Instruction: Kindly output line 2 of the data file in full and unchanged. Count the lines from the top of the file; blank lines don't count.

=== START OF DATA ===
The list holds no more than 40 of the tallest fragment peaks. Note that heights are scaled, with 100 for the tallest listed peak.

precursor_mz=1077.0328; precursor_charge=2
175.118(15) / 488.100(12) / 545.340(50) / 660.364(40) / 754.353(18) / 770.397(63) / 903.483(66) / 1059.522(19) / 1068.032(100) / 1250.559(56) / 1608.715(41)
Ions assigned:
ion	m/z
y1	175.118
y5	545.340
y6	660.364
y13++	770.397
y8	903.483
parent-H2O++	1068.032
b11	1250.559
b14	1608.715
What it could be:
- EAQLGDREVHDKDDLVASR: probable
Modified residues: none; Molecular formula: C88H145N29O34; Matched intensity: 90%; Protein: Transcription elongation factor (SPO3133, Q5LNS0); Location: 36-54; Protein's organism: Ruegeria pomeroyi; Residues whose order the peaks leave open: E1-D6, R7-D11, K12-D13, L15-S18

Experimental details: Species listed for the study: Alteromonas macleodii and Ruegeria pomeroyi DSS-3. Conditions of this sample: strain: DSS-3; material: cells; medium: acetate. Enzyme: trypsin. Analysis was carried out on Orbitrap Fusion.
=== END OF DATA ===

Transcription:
precursor_mz=1077.0328; precursor_charge=2